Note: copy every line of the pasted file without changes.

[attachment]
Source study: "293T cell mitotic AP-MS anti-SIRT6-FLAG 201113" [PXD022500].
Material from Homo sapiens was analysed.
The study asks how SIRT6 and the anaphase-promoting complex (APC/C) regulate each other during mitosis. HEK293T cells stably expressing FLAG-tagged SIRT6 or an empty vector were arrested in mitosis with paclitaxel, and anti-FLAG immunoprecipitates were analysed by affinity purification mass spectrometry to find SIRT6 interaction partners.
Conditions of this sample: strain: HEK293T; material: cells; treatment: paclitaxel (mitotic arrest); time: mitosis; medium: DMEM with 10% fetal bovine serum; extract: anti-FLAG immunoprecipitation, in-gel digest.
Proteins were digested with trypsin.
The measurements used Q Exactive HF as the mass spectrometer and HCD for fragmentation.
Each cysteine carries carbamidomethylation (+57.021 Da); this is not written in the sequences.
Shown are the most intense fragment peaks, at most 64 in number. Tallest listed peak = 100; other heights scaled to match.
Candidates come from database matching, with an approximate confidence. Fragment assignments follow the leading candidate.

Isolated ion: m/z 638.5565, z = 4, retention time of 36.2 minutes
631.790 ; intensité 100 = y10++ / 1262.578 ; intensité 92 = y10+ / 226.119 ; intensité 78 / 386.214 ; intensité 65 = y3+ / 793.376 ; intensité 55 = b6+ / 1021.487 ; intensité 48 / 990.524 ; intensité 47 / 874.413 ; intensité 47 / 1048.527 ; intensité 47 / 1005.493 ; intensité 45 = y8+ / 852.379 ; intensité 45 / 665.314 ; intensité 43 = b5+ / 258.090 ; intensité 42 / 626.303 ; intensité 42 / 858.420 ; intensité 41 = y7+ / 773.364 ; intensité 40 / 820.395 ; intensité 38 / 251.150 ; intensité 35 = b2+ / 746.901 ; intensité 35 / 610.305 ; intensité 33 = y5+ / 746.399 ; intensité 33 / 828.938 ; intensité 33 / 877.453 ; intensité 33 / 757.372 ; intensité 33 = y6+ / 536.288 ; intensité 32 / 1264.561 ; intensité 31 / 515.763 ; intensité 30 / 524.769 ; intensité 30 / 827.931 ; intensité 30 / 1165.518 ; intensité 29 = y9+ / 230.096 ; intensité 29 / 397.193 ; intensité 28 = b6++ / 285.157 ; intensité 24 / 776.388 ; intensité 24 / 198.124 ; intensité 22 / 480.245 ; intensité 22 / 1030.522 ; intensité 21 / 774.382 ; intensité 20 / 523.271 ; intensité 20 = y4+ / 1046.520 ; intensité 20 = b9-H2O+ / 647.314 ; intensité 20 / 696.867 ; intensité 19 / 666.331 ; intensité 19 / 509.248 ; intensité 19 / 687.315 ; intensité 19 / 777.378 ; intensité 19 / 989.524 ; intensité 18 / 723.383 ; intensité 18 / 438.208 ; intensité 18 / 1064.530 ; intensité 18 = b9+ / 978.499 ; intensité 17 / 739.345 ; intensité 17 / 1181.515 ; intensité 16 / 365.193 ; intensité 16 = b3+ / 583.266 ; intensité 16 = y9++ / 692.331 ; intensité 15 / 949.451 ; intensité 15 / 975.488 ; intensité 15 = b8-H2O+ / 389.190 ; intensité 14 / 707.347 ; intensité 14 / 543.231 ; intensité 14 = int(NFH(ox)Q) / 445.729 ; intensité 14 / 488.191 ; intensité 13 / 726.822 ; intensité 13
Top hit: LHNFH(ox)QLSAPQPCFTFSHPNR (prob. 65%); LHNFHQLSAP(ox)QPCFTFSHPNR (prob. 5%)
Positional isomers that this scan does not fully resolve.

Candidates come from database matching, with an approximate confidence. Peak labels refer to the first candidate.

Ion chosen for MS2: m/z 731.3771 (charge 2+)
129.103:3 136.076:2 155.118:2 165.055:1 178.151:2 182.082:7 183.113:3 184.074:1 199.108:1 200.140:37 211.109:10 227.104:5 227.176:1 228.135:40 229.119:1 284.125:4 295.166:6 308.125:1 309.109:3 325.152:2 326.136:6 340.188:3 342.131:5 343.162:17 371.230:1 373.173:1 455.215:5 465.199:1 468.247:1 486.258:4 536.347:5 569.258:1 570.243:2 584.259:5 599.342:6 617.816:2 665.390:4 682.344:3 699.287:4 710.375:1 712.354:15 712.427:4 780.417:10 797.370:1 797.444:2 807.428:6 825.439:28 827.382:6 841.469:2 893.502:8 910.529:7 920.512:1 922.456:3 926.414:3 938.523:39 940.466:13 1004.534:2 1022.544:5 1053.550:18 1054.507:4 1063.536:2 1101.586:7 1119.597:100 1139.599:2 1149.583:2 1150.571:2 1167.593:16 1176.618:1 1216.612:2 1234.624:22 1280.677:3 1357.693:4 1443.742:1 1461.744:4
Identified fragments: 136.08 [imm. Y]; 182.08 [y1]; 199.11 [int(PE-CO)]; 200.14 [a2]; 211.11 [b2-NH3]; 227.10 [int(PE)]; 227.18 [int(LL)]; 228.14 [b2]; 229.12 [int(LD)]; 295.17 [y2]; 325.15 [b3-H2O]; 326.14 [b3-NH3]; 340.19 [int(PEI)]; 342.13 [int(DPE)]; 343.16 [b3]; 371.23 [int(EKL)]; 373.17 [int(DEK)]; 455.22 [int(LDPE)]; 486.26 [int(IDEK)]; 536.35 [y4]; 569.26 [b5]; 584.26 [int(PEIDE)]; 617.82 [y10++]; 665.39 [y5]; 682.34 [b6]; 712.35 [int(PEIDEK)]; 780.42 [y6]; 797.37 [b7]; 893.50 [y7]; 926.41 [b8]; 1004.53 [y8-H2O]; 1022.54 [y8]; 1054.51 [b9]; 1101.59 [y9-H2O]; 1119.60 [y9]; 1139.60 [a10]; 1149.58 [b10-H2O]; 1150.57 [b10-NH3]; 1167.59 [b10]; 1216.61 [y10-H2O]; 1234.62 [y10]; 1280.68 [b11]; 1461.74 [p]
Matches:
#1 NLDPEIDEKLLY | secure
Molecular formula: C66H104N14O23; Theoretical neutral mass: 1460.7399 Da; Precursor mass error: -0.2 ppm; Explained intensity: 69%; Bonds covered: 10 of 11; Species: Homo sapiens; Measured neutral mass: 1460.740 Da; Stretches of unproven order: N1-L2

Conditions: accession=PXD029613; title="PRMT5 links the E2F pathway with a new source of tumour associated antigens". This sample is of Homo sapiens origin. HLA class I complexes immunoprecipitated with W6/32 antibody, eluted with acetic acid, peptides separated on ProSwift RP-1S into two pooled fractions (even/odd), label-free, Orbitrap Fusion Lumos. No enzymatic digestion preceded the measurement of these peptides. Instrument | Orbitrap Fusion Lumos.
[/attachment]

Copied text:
Source study: "293T cell mitotic AP-MS anti-SIRT6-FLAG 201113" [PXD022500].
Material from Homo sapiens was analysed.
The study asks how SIRT6 and the anaphase-promoting complex (APC/C) regulate each other during mitosis. HEK293T cells stably expressing FLAG-tagged SIRT6 or an empty vector were arrested in mitosis with paclitaxel, and anti-FLAG immunoprecipitates were analysed by affinity purification mass spectrometry to find SIRT6 interaction partners.
Conditions of this sample: strain: HEK293T; material: cells; treatment: paclitaxel (mitotic arrest); time: mitosis; medium: DMEM with 10% fetal bovine serum; extract: anti-FLAG immunoprecipitation, in-gel digest.
Proteins were digested with trypsin.
The measurements used Q Exactive HF as the mass spectrometer and HCD for fragmentation.
Each cysteine carries carbamidomethylation (+57.021 Da); this is not written in the sequences.
Shown are the most intense fragment peaks, at most 64 in number. Tallest listed peak = 100; other heights scaled to match.
Candidates come from database matching, with an approximate confidence. Fragment assignments follow the leading candidate.

Isolated ion: m/z 638.5565, z = 4, retention time of 36.2 minutes
631.790 ; intensité 100 = y10++ / 1262.578 ; intensité 92 = y10+ / 226.119 ; intensité 78 / 386.214 ; intensité 65 = y3+ / 793.376 ; intensité 55 = b6+ / 1021.487 ; intensité 48 / 990.524 ; intensité 47 / 874.413 ; intensité 47 / 1048.527 ; intensité 47 / 1005.493 ; intensité 45 = y8+ / 852.379 ; intensité 45 / 665.314 ; intensité 43 = b5+ / 258.090 ; intensité 42 / 626.303 ; intensité 42 / 858.420 ; intensité 41 = y7+ / 773.364 ; intensité 40 / 820.395 ; intensité 38 / 251.150 ; intensité 35 = b2+ / 746.901 ; intensité 35 / 610.305 ; intensité 33 = y5+ / 746.399 ; intensité 33 / 828.938 ; intensité 33 / 877.453 ; intensité 33 / 757.372 ; intensité 33 = y6+ / 536.288 ; intensité 32 / 1264.561 ; intensité 31 / 515.763 ; intensité 30 / 524.769 ; intensité 30 / 827.931 ; intensité 30 / 1165.518 ; intensité 29 = y9+ / 230.096 ; intensité 29 / 397.193 ; intensité 28 = b6++ / 285.157 ; intensité 24 / 776.388 ; intensité 24 / 198.124 ; intensité 22 / 480.245 ; intensité 22 / 1030.522 ; intensité 21 / 774.382 ; intensité 20 / 523.271 ; intensité 20 = y4+ / 1046.520 ; intensité 20 = b9-H2O+ / 647.314 ; intensité 20 / 696.867 ; intensité 19 / 666.331 ; intensité 19 / 509.248 ; intensité 19 / 687.315 ; intensité 19 / 777.378 ; intensité 19 / 989.524 ; intensité 18 / 723.383 ; intensité 18 / 438.208 ; intensité 18 / 1064.530 ; intensité 18 = b9+ / 978.499 ; intensité 17 / 739.345 ; intensité 17 / 1181.515 ; intensité 16 / 365.193 ; intensité 16 = b3+ / 583.266 ; intensité 16 = y9++ / 692.331 ; intensité 15 / 949.451 ; intensité 15 / 975.488 ; intensité 15 = b8-H2O+ / 389.190 ; intensité 14 / 707.347 ; intensité 14 / 543.231 ; intensité 14 = int(NFH(ox)Q) / 445.729 ; intensité 14 / 488.191 ; intensité 13 / 726.822 ; intensité 13
Top hit: LHNFH(ox)QLSAPQPCFTFSHPNR (prob. 65%); LHNFHQLSAP(ox)QPCFTFSHPNR (prob. 5%)
Positional isomers that this scan does not fully resolve.

Candidates come from database matching, with an approximate confidence. Peak labels refer to the first candidate.

Ion chosen for MS2: m/z 731.3771 (charge 2+)
129.103:3 136.076:2 155.118:2 165.055:1 178.151:2 182.082:7 183.113:3 184.074:1 199.108:1 200.140:37 211.109:10 227.104:5 227.176:1 228.135:40 229.119:1 284.125:4 295.166:6 308.125:1 309.109:3 325.152:2 326.136:6 340.188:3 342.131:5 343.162:17 371.230:1 373.173:1 455.215:5 465.199:1 468.247:1 486.258:4 536.347:5 569.258:1 570.243:2 584.259:5 599.342:6 617.816:2 665.390:4 682.344:3 699.287:4 710.375:1 712.354:15 712.427:4 780.417:10 797.370:1 797.444:2 807.428:6 825.439:28 827.382:6 841.469:2 893.502:8 910.529:7 920.512:1 922.456:3 926.414:3 938.523:39 940.466:13 1004.534:2 1022.544:5 1053.550:18 1054.507:4 1063.536:2 1101.586:7 1119.597:100 1139.599:2 1149.583:2 1150.571:2 1167.593:16 1176.618:1 1216.612:2 1234.624:22 1280.677:3 1357.693:4 1443.742:1 1461.744:4
Identified fragments: 136.08 [imm. Y]; 182.08 [y1]; 199.11 [int(PE-CO)]; 200.14 [a2]; 211.11 [b2-NH3]; 227.10 [int(PE)]; 227.18 [int(LL)]; 228.14 [b2]; 229.12 [int(LD)]; 295.17 [y2]; 325.15 [b3-H2O]; 326.14 [b3-NH3]; 340.19 [int(PEI)]; 342.13 [int(DPE)]; 343.16 [b3]; 371.23 [int(EKL)]; 373.17 [int(DEK)]; 455.22 [int(LDPE)]; 486.26 [int(IDEK)]; 536.35 [y4]; 569.26 [b5]; 584.26 [int(PEIDE)]; 617.82 [y10++]; 665.39 [y5]; 682.34 [b6]; 712.35 [int(PEIDEK)]; 780.42 [y6]; 797.37 [b7]; 893.50 [y7]; 926.41 [b8]; 1004.53 [y8-H2O]; 1022.54 [y8]; 1054.51 [b9]; 1101.59 [y9-H2O]; 1119.60 [y9]; 1139.60 [a10]; 1149.58 [b10-H2O]; 1150.57 [b10-NH3]; 1167.59 [b10]; 1216.61 [y10-H2O]; 1234.62 [y10]; 1280.68 [b11]; 1461.74 [p]
Matches:
#1 NLDPEIDEKLLY | secure
Molecular formula: C66H104N14O23; Theoretical neutral mass: 1460.7399 Da; Precursor mass error: -0.2 ppm; Explained intensity: 69%; Bonds covered: 10 of 11; Species: Homo sapiens; Measured neutral mass: 1460.740 Da; Stretches of unproven order: N1-L2

Conditions: accession=PXD029613; title="PRMT5 links the E2F pathway with a new source of tumour associated antigens". This sample is of Homo sapiens origin. HLA class I complexes immunoprecipitated with W6/32 antibody, eluted with acetic acid, peptides separated on ProSwift RP-1S into two pooled fractions (even/odd), label-free, Orbitrap Fusion Lumos. No enzymatic digestion preceded the measurement of these peptides. Instrument | Orbitrap Fusion Lumos.